You really do eat with your eyes. It’s a scientific fact that eating becomes a more pleasurable experience when your meal is presented in an appealing way. Harmony is important not only with cooking, but with how you present your dish to your guests. Read on for a number of trick and tips for becoming a food styling expert!
You should once again start with the base of the problem, literally: decide what you want to present your food on! Aesthetics have become as important as functionality with today’s food plates: a simple ceramic plate or a fashionable designer dish, and even more unusual accessories such as wood plates have made their way to our homes. What’s important is to choose a plate that fits the meal you’re about to present, but one that is still fully functional!
It’s a cliché, but it’s true: think of it as a painting. Colors and textures have to create visual harmony. Even though a number of chefs claim that focusing too much on visual presentation will have its toll on flavor and the actual quality of food, you still have to make space for some visual creativity - most of the time, the best culinary experiences combine form, color and taste perfectly. But while a painting works on a two-dimensional platform, with meals you truly have to work in a three-dimensional environment. It’s much easier to play with the form of a meal than its color, so try to think of what colors you want to use for your food - then you can start playing with the whole form of the meal!
When you’re done designing the meal, put the empty plate in front of you and think of the space you want to take up with the food! Whatever stays empty around the meal is called “negative space” - a term used often by experts. Playing around with negative space you can create a nice visual effect: the more negative space on the plate, the more emphasis on the meal itself. Less is more, as you know!
Never let your taste-guard down while thinking about food presentation - no one cares for a good-looking meal that has disappointing flavor. According to science, there are six basic tastes: saltiness, sweetiness, bitterness, sourness, the savory umami taste, and the taste of fat and fatty acids. Ever since the growing popularity of Asian cuisine, it has become common knowledge that sweet and sour go together quite well. The other thing that is rarely mentioned at home is the latest trend of using acids in cooking, mostly in professional kitchens. This includes the use of vinegar and citrus fruits. Acids can be used for transferring heat (think about making a ceviche!), but it’s a much more important function of acids to convey a fresh and appetizing feel to you - as usual, to an extent.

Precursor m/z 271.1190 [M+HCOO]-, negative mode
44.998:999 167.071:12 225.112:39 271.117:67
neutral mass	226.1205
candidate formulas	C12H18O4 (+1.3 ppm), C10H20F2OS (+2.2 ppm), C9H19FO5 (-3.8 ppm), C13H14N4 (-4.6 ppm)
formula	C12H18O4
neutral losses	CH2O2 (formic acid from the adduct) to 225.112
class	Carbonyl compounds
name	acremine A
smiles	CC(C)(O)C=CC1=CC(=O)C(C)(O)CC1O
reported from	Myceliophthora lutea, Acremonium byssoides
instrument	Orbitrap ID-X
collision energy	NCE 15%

Using different textures has a similar, stimulating effect on your brain. Eating is a process full of impulses; a dance of textures and forms and flavors, stimulating your brain in different ways. Try introducing crunchy bits to your food - see what you can contrast it with, or what you can pair it with! Use seasonal ingredients, even though it’s perfectly possible to get any ingredient at any time of the year nowadays. Still, fruit and vegetable are in their best shape if you buy them in their respective seasons, having the best possible texture paired with the best possible flavor they can offer.
Oliver Rowe, master of seasonal dishes has prepared a number of exciting meals at the 10th Kitchen Show, presented by Globalista Konyha. Originally from the UK, he studied to become a chef in Tuscany and Greece, he then moved to London to spend four years at Moro to become an expert at restaurant management. He soon developed his own style, dependent on fresh product of local farmers. He based his two restaurants and his best-selling cooking book ‘Food for All Seasons’ on this philosophy.
Chef Rowe is also a food styling enthusiast. Food styling is when, before a professional food photography session, you carefully design and plan how the meal can look the most appetizing and beautiful based on the existing light conditions, angle, colors, and the overall food presentation. As a food stylist, you have a lot of decisions to make: should you cut into the meal? What angle should you place the food on the plate? How much should you play with light and lighting? How about negative space and colors? All this process cannot be done without enough experience and expertise. That’s what makes food styling so exciting! Experiment, try your hands at different things, create something out of the ordinary. And don’t forget to visit the 11th Kitchen Show next year!